So I don’t know to what degree everyone else does this, but I often see amusing and all too true graphics on Facebook and Twitter about agonizing over every. single. conversation. you have with someone.
This is why I worked in food. You don’t have to talk to the food. You don’t wonder what the food thinks of you. You don’t go home and wonder if the food thought you were weird or if it’s just pretending to like you because it has to.
And you might laugh and think, how do you expect to have a degree in Psychology and not talk to people? And my thinking is, that’s future Me. Future Me won’t have this problem because I intend to get over it. Realizing an awful lot of people have the same problem makes me feel better. Realizing the people who come to me to talk might have this problem also helps.
Past Me didn’t have this problem either. It’s so easy when you’re a kid in school, you know what kids are into by what groups you meet them in. You go to Math Club, you know they like math. You go to Drama, you know they are theater geeks. You find your crowd pretty easily.
All that changes when you become an adult. You encounter people every day–at work, at your kid’s school, at the gym–but who knows what the hell they like? So then you have to engage in small talk, which is just about the most painful thing ever. Or you have to be that type of outgoing person who can ask a stranger questions like, “If you were a ghost who would you haunt, and what would you do?” Which is something I would totally ask someone I know, but not someone I want to meet.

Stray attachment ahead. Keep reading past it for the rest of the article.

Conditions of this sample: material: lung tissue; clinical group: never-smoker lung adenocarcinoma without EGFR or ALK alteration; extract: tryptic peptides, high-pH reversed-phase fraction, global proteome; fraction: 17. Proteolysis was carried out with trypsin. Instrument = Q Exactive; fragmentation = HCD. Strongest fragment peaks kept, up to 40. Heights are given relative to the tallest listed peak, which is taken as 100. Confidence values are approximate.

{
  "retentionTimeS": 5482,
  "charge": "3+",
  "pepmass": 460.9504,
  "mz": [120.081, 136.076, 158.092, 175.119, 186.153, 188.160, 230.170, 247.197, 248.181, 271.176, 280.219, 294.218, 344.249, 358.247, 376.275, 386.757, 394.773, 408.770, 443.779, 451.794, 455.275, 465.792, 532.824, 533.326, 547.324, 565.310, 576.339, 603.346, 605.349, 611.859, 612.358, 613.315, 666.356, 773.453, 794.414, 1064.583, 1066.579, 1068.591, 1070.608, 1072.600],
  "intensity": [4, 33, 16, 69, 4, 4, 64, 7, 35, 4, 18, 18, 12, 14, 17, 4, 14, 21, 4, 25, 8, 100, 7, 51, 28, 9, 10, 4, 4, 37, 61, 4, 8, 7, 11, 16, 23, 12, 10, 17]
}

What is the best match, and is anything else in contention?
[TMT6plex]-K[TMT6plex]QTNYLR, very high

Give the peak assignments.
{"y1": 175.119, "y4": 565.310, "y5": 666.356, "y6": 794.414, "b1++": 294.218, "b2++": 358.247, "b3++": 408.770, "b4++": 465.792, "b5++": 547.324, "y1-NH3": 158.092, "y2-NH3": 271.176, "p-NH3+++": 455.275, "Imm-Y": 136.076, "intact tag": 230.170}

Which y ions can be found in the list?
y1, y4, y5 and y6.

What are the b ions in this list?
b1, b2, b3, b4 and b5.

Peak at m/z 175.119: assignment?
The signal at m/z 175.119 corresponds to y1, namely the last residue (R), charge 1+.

So this morning, I dropped off my son at camp. This involves, you might guess, talking to people. A teacher I’m pretty familiar with was there. He was in a beekeeper’s suit, which made me feel a little less awkward about how I look.
So what do I do when I’m looking for something to say? I bring up things I don’t actually need to know, just to make conversation. I pretended I wasn’t sure if my son needs a doctor’s note for his medication he has to take during the camp sleepover tomorrow. I know he needs a note. I was actually kind of hoping he’d say no, you don’t really need a note…just so I could get out of calling the doctor for the note.
Yes, I was talking to someone, in hopes that I could avoid talking to someone else. Figure that out.
To the guy in the beekeeper’s suit, this was probably just a blip in his day. Probably forgot about it by now. Unless he’s like me, and then he will think about it all day and probably tonight when he’s trying to sleep. (He’ll probably wonder if I thought he was weird for wearing a beekeeper’s suit, which I totally don’t, because if you’re playing with bees, by all means, wear the suit.)
Why do I keep thinking about it? It was a perfectly legit question. Why do I have to agonize over it all day?
So now that I actually had to call the doctor for the note, I bit the bullet and did it as soon as I got home. I actually thought about what I want to say, and then I tried not to forget it all when I’m on hold. I took a breath when the person came on and I just tried to tell it like a short story. I know they will ask for my son’s info, so I wait to say that. I keep it simple and they will fill in the blanks.
The thing is, I’ve had this issue since I was a kid. For some reason, talking to people on the phone freaks me out. My mother used to make me call and make my own appointments once I got into my teens, and I hated it. I always thought the person on the other end was going to yell at me for some reason or other. It’s irrational, I know. That’s the thing with anxiety; most of the time it is completely unwarranted. I also was anxious as a kid because my mother was always super prepared, and I usually wasn’t, and I felt like it would be the end of the world if I forgot my insurance card, which my mother also let me carry once I was a little older. Like nobody ever forgets their insurance card? I look back now and realize it was a lot of worry for nothing.
Most people probably have the ability to compartmentalize their encounters, realize which ones are important to remember and which aren’t. I can remember conflicts and awkward moments from decades ago.
So, what kinds of memories pain you to this day?